When I was seven years old, I felt God calling me to be a missionary. This time, I had truly found what I was supposed to do with my life, what God had called me to do for the rest of my life. I don’t remember a booming voice or a special stirring in my spirit; I have often described it as a knowing, and a contentment in that knowing.

This goal has been one that I have reached for during all the following years of my life. Everything I did, studied, read, was somehow related to this future I had in mind for myself. But along the way, other dreams crept in.

For example, in middle school, it became my grand ambition to be a singer. I wanted to worship God and share about him through music. I wanted to be a famous singer, travelling, performing, the dream life. I almost wanted to be a singer more than a missionary.

By high school, I realized that this dream of mine was a tad unrealistic, seeing as how I am not really that talented and had no chance of being “discovered.” And I refocused on being a missionary, serving God cross-culturally someday.

Heading into my one-year anniversary on the mission field, I started thinking about all the things I have wanted to be or do in my life. As a somewhat achievement-minded person, this list is quite long. And the funny thing is, I am living out nearly every one of my ambitions. Or should I say, God is allowing all of my dreams to come true as I submit to his will.

I remember wanting to be a teacher when I was very young. My friends and I would play school, taking turns teaching our dolls and toys. Nowadays, however, I don’t have to set down a collection of stuffed animals to be a teacher. I teach English as an outreach to my neighbors here in Cusco. There is also a woman I am discipling that asked me to teach her how to read and write. I am teaching people here in Cusco, seeing that dream from once-upon-a-time come true. I also love kids, and now playing with them is part of my job.

When I was in high school, I discovered my affinity for baking. Cupcakes, cookies, pies, whatever. If it had sugar and went in the oven, I enjoyed making it. And I thought it would be so cool to have my own bakery someday. I knew about coffee shop ministry, and wanted to have my own bakery ministry. This Christmas season, though, I utilized this desire and baked about eight dozen cookies for the people I am discipling or my contacts around Cusco. Another checkmark on my life goals list.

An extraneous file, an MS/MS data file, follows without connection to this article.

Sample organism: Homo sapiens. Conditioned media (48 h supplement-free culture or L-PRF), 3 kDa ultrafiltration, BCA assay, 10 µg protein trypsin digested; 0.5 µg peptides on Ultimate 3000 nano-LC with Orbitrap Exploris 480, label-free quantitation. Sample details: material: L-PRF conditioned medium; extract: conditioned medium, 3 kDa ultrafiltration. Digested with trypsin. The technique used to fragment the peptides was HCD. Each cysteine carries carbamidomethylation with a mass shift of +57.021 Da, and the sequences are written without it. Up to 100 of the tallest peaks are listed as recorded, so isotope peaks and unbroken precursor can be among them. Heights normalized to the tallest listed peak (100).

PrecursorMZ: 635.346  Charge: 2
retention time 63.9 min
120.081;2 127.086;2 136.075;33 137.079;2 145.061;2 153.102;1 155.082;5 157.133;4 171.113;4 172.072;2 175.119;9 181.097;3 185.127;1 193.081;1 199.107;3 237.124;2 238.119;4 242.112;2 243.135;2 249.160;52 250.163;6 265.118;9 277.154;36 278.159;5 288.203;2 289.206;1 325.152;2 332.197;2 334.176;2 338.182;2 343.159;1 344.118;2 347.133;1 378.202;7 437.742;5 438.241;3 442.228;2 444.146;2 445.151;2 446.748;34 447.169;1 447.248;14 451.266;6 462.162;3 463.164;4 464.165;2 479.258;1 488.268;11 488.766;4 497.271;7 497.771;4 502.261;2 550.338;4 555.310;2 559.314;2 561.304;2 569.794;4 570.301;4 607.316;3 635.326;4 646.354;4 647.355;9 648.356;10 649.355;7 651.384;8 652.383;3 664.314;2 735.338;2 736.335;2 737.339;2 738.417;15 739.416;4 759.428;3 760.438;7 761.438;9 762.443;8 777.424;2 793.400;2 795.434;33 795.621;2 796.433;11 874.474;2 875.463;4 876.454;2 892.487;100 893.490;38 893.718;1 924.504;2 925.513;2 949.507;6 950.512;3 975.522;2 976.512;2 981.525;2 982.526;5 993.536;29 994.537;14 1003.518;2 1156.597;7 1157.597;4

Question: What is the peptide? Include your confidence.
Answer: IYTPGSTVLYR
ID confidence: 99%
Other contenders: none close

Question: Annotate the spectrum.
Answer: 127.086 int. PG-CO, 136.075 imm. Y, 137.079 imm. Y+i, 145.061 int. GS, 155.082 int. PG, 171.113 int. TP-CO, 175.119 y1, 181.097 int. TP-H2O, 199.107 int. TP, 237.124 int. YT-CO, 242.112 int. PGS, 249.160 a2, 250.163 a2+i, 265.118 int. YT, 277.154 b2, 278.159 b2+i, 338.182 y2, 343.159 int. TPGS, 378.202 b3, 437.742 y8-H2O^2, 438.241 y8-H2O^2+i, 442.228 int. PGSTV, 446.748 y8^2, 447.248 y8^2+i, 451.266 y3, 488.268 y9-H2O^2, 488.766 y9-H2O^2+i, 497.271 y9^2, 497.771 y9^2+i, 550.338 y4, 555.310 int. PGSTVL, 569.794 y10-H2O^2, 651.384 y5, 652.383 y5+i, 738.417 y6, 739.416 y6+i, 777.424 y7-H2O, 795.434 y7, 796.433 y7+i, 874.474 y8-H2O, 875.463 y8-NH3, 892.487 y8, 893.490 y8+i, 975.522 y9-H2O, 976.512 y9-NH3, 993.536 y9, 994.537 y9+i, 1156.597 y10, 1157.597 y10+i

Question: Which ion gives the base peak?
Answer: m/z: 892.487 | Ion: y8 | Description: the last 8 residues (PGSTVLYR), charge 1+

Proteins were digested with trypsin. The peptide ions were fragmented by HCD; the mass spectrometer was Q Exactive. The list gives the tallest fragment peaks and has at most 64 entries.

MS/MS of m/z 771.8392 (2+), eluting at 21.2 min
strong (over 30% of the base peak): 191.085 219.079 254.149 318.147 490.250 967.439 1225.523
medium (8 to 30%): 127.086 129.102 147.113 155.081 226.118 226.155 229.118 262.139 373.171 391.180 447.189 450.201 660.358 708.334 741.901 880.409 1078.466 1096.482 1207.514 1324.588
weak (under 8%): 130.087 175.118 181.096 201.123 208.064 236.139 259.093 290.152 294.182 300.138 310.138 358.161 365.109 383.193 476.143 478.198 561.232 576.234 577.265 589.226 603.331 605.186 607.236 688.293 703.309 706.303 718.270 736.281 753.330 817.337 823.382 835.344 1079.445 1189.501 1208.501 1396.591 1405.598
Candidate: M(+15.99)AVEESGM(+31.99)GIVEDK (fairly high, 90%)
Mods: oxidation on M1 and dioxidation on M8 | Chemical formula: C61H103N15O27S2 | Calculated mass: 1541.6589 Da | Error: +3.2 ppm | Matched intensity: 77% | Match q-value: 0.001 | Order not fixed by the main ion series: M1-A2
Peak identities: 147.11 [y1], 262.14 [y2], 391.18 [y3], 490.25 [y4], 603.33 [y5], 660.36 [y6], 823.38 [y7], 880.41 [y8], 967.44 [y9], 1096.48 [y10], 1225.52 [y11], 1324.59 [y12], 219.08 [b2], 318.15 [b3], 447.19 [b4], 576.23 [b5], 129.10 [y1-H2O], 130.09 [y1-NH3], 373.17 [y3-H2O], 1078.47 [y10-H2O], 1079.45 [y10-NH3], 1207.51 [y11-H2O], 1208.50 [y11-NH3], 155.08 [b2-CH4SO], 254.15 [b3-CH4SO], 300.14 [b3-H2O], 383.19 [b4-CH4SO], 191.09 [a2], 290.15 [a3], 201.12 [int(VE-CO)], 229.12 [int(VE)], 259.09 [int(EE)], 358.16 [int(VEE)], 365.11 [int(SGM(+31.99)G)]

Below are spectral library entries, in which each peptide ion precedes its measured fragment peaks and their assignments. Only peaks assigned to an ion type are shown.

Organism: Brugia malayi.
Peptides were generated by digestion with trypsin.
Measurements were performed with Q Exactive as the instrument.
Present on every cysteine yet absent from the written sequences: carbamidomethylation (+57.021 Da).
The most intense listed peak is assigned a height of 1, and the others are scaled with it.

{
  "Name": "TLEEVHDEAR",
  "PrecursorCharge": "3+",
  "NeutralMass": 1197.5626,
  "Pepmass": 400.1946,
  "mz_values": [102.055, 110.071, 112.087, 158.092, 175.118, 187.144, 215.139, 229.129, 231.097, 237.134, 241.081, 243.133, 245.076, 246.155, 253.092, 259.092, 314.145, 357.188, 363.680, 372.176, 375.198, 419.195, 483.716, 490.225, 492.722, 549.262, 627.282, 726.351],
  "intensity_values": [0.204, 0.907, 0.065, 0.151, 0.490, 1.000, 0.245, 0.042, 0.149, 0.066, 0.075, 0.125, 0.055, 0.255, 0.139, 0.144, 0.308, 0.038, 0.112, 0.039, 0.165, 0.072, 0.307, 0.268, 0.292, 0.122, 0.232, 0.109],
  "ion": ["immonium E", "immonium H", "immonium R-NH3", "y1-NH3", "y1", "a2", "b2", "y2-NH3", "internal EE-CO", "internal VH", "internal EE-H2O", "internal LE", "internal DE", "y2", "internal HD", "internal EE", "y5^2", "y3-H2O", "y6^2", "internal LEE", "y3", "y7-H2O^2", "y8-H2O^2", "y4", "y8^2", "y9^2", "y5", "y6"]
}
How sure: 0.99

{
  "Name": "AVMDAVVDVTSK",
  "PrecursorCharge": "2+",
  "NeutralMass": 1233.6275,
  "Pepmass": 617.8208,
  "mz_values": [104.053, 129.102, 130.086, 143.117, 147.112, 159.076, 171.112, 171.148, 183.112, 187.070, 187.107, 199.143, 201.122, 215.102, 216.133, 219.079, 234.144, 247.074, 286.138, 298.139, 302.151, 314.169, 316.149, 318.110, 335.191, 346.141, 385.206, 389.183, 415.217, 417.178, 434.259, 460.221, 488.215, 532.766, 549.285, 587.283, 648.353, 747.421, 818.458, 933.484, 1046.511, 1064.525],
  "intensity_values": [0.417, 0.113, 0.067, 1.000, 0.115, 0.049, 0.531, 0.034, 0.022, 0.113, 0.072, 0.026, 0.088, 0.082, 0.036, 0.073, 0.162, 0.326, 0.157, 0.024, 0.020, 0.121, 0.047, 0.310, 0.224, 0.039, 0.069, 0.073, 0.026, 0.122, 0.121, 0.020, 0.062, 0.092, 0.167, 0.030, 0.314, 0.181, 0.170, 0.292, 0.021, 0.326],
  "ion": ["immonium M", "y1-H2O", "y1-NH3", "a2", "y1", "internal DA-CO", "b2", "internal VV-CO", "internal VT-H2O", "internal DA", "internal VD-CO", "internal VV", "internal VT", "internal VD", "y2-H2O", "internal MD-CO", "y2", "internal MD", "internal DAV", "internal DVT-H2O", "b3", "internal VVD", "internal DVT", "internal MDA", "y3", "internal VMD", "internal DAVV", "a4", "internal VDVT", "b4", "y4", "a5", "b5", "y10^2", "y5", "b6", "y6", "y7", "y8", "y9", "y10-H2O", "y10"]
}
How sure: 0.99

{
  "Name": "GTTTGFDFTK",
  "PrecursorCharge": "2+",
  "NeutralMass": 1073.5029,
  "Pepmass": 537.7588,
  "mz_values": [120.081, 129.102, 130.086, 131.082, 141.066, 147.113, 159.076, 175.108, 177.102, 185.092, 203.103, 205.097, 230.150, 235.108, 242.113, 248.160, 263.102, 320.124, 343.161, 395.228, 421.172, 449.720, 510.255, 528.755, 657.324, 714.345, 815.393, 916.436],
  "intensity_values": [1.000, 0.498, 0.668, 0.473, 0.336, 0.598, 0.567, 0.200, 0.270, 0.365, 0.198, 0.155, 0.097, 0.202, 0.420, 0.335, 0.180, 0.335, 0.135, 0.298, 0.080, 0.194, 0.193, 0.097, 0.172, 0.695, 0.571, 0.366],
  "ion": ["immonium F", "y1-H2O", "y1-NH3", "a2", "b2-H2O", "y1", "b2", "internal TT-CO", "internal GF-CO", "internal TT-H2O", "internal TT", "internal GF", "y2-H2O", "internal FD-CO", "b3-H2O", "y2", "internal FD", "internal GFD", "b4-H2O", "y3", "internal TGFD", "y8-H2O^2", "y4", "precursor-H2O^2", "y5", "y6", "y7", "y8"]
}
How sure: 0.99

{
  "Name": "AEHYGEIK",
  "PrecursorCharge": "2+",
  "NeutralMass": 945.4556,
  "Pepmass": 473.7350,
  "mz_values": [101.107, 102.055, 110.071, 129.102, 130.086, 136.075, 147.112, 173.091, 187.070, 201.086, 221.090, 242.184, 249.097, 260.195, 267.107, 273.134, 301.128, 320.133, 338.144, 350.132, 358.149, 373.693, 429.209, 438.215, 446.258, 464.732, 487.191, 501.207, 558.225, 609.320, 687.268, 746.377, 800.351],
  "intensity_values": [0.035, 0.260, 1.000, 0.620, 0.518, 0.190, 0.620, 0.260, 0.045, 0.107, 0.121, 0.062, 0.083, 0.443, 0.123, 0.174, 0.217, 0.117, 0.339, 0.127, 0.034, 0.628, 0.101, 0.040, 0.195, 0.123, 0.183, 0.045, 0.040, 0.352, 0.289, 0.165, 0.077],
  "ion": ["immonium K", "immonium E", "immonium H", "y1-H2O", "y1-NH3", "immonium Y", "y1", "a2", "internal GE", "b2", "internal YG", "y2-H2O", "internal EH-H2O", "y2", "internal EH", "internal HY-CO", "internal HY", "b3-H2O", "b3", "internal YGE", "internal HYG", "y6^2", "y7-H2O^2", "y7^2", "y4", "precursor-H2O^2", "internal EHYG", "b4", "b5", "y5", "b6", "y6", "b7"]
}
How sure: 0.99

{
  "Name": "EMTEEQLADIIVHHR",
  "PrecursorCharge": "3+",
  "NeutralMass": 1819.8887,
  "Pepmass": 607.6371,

It has always been natural for me to speak in public. This thing which terrifies many is exciting and exhilarating to me. And a couple of times a month, I get to stand up in front of crowds in public plazas and share of God’s amazing grace.

I wanted to be a pastor. I wanted to plant churches. I wanted to be an artist. All these things, I get to do now.

My dream was to be a singer, and when we do events in public plazas, we often use music to draw a crowd. This means I sing in front of crowds. I worship God through music. I am a singer. God answered the desire of my heart. I am finally a missionary, fulfilling my life-long dream, living in the center of his will. And not only am I a missionary, I am doing every other thing I have ever wanted to do. (Except being a pilot, but there is still time for that.)

“Delight yourself in the LORD; and He will give you the desires of your heart.” (Psalm 37:4)

Saturday, December 11, 2010


Several weeks ago, I left a comment on a blog about my three favorite things about my home to enter a contest. I didn't win, but here's what I wrote: